Insanity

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  • Insanity
    • M'Naghten (1843: D suffered from extreme paranoia. He thought he was being persecuted by the government and tried to kill Sir Robert Peel, but instead killed his secretary. Due to his mental state he was found not guilty of Murder.
      • The fact that he could not be found guilty caused an outroar, and meant the House of Lords answered a series of questions on the law of insanity which provide the basis for the law today.
      • "The D must be labouring under such a defect of reason from a disease of the mind as not to know the nature and quality of the act he was doing, or if he did know it, that he did not know what he was doing was wrong."
        • The fact that he could not be found guilty caused an outroar, and meant the House of Lords answered a series of questions on the law of insanity which provide the basis for the law today.
    • 1, Defect of Reason
      • Clarke (1972): D went into a supermarket, picked up three items including a jar of mincemeat, put them into her own bag and left. Charged with theft, but said she lacked the mens rea cause she didn't remember. Absent mindedness. Judge said insanity so she appealed.
        • CA quashed the conviction and said that 'defect of reason', only applies to persons who have a disease of the mind which affects their powers to reason. Absent mindedness doesn't count.
    • 2. Disease of the mind
      • Kemp (1956): D suffered from hardening of the arteries which caused a blackout where he attacked his wife with a hammer. Charged with S.20
        • Was found not guilty by reason of insanity and appealed. CA upheld condition saying that law was not concerned with the brain but the mind.
      • Sullivan (1984): D had an epileptic fit and hit an old man. Judge said insanity so he pleaded guilty and appealed.
        • HL ruled that the source of the disease was irrelevant, provided that it existed at the time the D did the act.
      • Henessy (1989): D was diabetic who had not taken his insulin. He stole a car and drove it but did not remember. Judge said insanity so he pleaded guilty.
        • Quick (1973): D was a diabetic but had taken too much insulin. He assaulted one of his patients.
          • 2. Disease of the mind
            • Kemp (1956): D suffered from hardening of the arteries which caused a blackout where he attacked his wife with a hammer. Charged with S.20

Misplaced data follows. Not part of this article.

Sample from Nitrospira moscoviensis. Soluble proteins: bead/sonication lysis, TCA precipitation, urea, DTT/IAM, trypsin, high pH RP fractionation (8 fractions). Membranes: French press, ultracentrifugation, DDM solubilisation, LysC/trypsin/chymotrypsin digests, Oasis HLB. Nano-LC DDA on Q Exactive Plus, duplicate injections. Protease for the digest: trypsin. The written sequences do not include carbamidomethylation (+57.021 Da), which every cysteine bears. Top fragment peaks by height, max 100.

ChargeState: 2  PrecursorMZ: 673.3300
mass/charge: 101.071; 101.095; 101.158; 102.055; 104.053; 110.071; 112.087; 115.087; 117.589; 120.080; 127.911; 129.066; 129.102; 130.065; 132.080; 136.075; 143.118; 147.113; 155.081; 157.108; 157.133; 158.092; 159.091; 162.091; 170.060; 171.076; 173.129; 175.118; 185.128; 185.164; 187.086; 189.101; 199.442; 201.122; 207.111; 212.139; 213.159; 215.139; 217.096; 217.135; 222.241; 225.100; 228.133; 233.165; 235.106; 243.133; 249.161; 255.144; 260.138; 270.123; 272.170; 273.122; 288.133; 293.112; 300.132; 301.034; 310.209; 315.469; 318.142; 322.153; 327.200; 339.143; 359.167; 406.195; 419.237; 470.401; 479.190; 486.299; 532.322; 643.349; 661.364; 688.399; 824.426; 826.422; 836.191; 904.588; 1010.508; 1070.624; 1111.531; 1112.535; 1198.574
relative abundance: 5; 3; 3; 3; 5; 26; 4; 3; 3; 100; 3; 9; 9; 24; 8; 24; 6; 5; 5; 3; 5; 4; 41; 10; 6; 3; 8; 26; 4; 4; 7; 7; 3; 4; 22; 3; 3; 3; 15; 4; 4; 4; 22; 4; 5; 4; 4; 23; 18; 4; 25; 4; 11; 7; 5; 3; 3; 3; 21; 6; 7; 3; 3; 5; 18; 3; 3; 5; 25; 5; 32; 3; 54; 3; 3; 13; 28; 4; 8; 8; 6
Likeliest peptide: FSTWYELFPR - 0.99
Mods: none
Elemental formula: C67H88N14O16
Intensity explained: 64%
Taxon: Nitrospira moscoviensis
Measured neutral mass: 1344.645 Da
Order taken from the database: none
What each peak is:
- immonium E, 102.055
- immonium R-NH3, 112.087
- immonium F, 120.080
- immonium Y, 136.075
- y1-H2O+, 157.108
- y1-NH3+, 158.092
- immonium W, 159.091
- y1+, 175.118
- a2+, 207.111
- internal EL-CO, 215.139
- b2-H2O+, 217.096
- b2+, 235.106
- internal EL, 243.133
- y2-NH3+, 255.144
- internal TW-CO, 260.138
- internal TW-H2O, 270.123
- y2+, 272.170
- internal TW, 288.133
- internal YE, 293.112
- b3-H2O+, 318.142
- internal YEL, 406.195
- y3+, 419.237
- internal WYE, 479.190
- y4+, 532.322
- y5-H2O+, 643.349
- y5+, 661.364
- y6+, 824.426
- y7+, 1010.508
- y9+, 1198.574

• Was found not guilty by reason of insanity and appealed. CA upheld condition saying that law was not concerned with the brain but the mind.
            • Sullivan (1984): D had an epileptic fit and hit an old man. Judge said insanity so he pleaded guilty and appealed.
              • HL ruled that the source of the disease was irrelevant, provided that it existed at the time the D did the act.
            • Henessy (1989): D was diabetic who had not taken his insulin. He stole a car and drove it but did not remember. Judge said insanity so he pleaded guilty.
              • Quick (1973): D was a diabetic but had taken too much insulin. He assaulted one of his patients.
                • Court held that this did not come under the definition of insanity because insulin was an external factor so he could rely on automatism instead.
              • Appeal was dismissed, his state was caused by the internal factor of diabetes  not because of the insulin.
            • Burgess (1991): D and his girlfriend fell asleep, and D whilst sleep walking attacked her.
              • No evidence of external cause of sleepwalking so it was caused internally therefore insanity. CA upheld.
          • Court held that this did not come under the definition of insanity because insulin was an external factor so he could rely on automatism instead.
        • Appeal was dismissed, his state was caused by the internal factor of diabetes  not because of the insulin.
      • Burgess (1991): D and his girlfriend fell asleep, and D whilst sleep walking attacked her.
        • No evidence of external cause of sleepwalking so it was caused internally therefore insanity. CA upheld.
    • 3. Nature and Quality of the Act.
      • Oye (2013): D was behaving oddly, was arrested by police and at police station he assaulted a police officer. Charged with ABH.
        • D said he acted the way he did because he thought the police were demons, and medical evidence showed that he had had a psychotic episode. Despite this he was convicted but the CA replaced a not guilty by reason of insanity verdict.
    • 4. The D did not know that it was wrong.
      • Windle (1952): D's wife constantly spoke of committing suicide. One day he killed her through an overdose. He gave himself up and said to the police "I suppose they will hang me for this"
        • These words showed he knew what he had done was wrong, as a result he could not use the defence of insanity.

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